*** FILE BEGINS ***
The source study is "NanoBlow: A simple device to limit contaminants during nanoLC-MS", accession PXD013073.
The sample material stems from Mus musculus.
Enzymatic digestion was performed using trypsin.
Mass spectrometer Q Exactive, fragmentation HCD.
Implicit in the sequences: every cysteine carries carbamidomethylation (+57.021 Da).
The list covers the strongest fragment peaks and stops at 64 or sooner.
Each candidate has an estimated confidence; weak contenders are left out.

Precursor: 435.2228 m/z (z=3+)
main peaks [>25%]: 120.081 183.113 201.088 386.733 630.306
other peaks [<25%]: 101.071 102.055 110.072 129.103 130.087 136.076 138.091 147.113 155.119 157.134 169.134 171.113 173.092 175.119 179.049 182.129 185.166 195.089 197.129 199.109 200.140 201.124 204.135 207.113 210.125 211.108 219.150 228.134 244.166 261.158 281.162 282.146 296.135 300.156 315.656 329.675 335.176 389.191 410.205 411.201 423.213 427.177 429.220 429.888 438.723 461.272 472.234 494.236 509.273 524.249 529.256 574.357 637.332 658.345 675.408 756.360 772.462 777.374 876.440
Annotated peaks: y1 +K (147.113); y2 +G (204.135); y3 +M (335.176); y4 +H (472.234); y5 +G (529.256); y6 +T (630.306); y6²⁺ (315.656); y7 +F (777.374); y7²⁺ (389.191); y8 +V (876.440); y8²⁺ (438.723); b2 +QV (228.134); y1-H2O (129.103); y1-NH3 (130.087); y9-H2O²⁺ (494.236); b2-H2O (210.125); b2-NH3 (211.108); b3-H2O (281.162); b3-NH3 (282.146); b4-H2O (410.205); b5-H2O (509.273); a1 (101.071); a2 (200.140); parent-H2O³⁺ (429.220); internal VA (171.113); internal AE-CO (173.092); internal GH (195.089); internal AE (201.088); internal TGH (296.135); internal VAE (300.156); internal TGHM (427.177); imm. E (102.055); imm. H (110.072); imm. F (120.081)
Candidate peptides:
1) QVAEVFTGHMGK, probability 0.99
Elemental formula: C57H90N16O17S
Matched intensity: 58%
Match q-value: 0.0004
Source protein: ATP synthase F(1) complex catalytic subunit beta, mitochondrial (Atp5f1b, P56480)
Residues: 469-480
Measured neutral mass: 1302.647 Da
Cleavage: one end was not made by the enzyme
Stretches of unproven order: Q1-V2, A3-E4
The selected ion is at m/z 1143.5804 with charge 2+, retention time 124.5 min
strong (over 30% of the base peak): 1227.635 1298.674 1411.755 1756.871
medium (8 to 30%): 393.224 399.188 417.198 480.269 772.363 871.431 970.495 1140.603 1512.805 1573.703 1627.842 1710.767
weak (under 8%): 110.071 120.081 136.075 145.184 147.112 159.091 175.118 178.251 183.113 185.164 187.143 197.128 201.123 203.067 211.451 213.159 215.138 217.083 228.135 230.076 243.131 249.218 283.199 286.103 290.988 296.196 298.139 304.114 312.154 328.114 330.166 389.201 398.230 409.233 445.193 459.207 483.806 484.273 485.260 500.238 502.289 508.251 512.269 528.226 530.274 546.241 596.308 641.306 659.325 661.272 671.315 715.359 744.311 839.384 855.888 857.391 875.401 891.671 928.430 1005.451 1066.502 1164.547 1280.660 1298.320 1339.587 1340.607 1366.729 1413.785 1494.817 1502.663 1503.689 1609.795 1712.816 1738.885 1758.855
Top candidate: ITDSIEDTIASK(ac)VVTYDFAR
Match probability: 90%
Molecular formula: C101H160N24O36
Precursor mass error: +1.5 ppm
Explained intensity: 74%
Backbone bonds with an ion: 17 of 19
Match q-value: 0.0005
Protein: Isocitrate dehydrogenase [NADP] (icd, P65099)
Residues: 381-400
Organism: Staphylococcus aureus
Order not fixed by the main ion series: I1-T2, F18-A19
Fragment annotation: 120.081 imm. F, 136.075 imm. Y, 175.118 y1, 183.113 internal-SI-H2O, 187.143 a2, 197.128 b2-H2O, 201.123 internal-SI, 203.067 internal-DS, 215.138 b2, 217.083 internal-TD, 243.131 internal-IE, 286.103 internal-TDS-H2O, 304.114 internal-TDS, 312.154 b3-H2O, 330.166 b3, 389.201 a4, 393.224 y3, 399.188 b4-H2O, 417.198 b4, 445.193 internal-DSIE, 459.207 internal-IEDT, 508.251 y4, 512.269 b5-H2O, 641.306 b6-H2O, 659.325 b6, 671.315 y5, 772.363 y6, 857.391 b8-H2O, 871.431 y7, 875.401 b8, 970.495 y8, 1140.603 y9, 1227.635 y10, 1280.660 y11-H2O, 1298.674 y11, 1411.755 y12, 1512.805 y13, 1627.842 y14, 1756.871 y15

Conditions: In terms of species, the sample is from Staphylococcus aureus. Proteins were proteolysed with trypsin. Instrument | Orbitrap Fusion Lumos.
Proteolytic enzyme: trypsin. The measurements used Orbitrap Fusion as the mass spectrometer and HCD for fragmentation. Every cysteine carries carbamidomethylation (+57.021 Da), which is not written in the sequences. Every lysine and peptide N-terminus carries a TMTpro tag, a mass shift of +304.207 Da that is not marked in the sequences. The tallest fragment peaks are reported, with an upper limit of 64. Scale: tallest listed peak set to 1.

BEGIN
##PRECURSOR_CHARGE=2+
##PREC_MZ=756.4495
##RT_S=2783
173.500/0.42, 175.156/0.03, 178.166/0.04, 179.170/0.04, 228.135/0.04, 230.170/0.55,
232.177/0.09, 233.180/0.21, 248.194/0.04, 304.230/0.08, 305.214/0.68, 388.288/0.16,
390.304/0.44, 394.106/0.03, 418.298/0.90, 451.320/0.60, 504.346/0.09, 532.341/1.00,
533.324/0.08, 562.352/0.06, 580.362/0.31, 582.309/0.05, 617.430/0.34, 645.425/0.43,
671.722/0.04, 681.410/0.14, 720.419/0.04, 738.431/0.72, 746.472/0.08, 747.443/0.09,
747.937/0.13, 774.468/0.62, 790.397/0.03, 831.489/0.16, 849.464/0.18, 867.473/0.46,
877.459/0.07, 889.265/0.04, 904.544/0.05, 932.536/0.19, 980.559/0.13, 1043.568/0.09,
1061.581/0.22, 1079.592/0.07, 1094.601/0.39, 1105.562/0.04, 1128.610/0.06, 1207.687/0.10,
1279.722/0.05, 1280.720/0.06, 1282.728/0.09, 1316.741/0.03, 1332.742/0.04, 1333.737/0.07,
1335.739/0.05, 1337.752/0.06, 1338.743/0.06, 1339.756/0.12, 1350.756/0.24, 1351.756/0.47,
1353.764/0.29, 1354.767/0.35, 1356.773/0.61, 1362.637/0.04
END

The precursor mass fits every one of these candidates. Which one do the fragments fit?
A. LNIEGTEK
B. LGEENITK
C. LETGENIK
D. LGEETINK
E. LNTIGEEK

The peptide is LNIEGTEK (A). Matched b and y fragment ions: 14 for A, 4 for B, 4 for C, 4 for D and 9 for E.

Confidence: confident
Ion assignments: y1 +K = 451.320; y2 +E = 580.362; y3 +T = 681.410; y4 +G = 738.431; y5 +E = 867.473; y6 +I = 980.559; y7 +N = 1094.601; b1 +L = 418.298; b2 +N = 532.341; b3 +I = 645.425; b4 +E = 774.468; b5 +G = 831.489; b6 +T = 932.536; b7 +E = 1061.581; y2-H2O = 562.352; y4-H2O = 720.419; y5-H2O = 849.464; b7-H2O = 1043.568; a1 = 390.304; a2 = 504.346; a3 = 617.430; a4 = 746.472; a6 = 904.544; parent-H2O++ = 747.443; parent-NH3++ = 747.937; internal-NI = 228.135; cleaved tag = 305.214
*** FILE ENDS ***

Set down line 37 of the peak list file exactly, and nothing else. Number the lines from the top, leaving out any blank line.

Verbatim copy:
Fragment annotation: 120.081 imm. F, 136.075 imm. Y, 175.118 y1, 183.113 internal-SI-H2O, 187.143 a2, 197.128 b2-H2O, 201.123 internal-SI, 203.067 internal-DS, 215.138 b2, 217.083 internal-TD, 243.131 internal-IE, 286.103 internal-TDS-H2O, 304.114 internal-TDS, 312.154 b3-H2O, 330.166 b3, 389.201 a4, 393.224 y3, 399.188 b4-H2O, 417.198 b4, 445.193 internal-DSIE, 459.207 internal-IEDT, 508.251 y4, 512.269 b5-H2O, 641.306 b6-H2O, 659.325 b6, 671.315 y5, 772.363 y6, 857.391 b8-H2O, 871.431 y7, 875.401 b8, 970.495 y8, 1140.603 y9, 1227.635 y10, 1280.660 y11-H2O, 1298.674 y11, 1411.755 y12, 1512.805 y13, 1627.842 y14, 1756.871 y15